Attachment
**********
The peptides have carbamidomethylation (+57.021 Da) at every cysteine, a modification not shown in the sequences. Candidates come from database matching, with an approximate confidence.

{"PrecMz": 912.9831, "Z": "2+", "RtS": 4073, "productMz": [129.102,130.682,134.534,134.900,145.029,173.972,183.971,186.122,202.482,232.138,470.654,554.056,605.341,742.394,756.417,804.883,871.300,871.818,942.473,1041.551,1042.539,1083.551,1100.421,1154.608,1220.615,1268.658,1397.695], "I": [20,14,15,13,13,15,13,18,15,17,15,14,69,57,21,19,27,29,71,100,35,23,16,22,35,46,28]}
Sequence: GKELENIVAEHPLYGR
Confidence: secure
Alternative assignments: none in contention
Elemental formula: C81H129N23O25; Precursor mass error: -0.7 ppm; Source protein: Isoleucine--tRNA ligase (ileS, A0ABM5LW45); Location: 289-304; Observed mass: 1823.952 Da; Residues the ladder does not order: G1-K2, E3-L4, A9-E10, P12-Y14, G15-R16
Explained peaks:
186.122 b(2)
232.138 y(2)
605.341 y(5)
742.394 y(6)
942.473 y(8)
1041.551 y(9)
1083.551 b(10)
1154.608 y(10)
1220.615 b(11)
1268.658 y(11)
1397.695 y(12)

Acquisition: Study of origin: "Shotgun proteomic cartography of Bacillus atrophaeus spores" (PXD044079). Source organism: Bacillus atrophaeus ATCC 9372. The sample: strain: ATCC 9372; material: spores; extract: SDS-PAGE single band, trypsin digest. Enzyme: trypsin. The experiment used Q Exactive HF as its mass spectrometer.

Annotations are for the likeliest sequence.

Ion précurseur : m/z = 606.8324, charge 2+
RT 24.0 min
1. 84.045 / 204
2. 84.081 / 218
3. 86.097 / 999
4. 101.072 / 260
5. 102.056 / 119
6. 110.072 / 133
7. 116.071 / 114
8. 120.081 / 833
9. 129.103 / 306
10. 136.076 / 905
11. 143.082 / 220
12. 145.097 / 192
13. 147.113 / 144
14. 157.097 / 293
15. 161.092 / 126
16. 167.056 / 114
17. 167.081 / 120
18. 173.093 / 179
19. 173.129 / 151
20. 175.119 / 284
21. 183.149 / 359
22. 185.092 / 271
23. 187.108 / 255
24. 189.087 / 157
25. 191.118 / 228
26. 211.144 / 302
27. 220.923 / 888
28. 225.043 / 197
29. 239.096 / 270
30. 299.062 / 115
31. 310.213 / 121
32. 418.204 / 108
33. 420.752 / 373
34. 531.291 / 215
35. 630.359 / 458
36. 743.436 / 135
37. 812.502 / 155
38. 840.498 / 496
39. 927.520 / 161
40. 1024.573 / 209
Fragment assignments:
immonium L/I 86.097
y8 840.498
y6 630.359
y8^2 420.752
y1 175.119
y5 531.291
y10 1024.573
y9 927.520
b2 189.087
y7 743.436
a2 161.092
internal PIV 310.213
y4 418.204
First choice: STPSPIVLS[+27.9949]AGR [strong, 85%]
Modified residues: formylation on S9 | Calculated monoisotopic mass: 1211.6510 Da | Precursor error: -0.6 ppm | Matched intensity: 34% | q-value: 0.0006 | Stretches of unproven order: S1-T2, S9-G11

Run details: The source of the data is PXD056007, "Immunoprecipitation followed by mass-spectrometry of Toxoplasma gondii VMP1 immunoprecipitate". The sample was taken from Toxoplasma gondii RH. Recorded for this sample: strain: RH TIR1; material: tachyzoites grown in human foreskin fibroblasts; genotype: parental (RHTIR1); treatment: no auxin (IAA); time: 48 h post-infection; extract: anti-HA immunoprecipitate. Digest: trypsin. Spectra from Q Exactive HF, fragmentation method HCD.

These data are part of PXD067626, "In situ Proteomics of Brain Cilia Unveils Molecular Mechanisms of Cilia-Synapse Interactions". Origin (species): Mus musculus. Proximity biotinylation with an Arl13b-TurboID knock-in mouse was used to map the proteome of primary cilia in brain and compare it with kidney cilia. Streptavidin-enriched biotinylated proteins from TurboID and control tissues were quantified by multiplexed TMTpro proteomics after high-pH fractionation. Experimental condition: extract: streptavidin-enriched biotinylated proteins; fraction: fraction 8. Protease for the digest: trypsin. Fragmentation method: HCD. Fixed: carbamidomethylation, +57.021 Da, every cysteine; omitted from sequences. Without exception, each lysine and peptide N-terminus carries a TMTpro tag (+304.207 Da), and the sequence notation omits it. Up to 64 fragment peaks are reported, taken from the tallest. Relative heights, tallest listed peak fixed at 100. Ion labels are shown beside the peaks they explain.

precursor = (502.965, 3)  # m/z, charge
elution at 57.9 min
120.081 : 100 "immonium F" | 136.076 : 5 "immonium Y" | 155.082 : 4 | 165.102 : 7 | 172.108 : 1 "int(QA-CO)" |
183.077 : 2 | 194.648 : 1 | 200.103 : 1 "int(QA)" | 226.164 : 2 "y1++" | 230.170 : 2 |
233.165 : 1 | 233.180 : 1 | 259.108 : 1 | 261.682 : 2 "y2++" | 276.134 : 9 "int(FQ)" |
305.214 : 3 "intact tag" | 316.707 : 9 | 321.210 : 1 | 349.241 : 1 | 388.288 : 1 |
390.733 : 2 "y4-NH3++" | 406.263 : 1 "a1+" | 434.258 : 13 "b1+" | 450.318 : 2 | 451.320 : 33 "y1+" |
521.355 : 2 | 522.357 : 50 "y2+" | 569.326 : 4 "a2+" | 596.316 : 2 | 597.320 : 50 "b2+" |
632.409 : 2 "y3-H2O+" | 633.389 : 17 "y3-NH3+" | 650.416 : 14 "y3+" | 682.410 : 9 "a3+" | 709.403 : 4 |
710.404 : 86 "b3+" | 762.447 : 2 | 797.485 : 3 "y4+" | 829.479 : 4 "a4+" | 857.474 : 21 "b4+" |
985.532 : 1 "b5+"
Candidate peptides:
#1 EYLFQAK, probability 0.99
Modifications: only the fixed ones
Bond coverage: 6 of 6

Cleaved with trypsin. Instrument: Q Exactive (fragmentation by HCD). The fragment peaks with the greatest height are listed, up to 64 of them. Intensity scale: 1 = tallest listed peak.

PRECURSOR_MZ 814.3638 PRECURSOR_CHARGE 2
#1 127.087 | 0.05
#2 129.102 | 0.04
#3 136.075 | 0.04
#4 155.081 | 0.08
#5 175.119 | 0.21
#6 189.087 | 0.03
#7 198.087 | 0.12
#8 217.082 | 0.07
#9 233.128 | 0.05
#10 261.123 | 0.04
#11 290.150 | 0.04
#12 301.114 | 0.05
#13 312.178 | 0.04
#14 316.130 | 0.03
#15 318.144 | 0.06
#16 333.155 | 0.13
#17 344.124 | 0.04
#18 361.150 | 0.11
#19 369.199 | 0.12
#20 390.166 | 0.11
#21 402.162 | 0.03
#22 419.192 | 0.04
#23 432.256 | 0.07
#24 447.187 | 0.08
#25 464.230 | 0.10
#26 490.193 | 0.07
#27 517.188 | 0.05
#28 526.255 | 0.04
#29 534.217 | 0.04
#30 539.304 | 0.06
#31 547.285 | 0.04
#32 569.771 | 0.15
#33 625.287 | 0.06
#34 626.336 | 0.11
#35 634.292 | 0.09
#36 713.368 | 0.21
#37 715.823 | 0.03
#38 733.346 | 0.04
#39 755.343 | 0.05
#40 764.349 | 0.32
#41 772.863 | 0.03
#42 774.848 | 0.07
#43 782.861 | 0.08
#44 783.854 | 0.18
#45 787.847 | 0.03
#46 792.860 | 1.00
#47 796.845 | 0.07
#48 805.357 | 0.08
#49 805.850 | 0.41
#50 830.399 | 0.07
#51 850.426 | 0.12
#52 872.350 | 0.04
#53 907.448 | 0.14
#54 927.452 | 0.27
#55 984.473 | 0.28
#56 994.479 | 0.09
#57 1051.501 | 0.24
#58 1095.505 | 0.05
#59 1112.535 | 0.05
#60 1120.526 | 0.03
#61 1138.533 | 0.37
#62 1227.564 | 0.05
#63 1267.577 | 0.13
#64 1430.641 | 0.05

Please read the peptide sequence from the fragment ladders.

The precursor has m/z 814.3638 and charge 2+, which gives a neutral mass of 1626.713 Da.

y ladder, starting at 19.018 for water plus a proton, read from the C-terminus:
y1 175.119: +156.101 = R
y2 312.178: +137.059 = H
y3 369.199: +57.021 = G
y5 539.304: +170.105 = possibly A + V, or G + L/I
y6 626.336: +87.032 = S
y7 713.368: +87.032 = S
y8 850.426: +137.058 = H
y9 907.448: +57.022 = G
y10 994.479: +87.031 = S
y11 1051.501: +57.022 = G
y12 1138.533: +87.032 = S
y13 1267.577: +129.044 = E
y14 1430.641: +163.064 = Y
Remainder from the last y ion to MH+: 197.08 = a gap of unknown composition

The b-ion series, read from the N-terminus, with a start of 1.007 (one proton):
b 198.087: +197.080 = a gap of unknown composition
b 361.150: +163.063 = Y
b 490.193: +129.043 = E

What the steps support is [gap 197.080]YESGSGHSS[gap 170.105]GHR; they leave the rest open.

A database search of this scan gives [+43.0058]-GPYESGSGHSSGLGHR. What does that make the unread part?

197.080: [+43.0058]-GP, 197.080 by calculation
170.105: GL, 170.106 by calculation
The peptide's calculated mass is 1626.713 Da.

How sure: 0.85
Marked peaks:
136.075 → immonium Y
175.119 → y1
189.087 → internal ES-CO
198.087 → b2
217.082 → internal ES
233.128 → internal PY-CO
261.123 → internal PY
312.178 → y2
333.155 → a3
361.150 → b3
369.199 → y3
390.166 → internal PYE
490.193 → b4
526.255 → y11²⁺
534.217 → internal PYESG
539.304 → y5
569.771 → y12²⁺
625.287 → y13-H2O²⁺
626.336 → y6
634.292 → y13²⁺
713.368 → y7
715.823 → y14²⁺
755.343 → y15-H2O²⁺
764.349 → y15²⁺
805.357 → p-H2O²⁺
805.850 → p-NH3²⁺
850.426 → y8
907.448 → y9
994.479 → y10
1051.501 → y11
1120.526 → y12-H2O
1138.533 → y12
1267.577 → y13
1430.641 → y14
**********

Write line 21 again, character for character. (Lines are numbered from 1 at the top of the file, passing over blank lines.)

Ion précurseur : m/z = 606.8324, charge 2+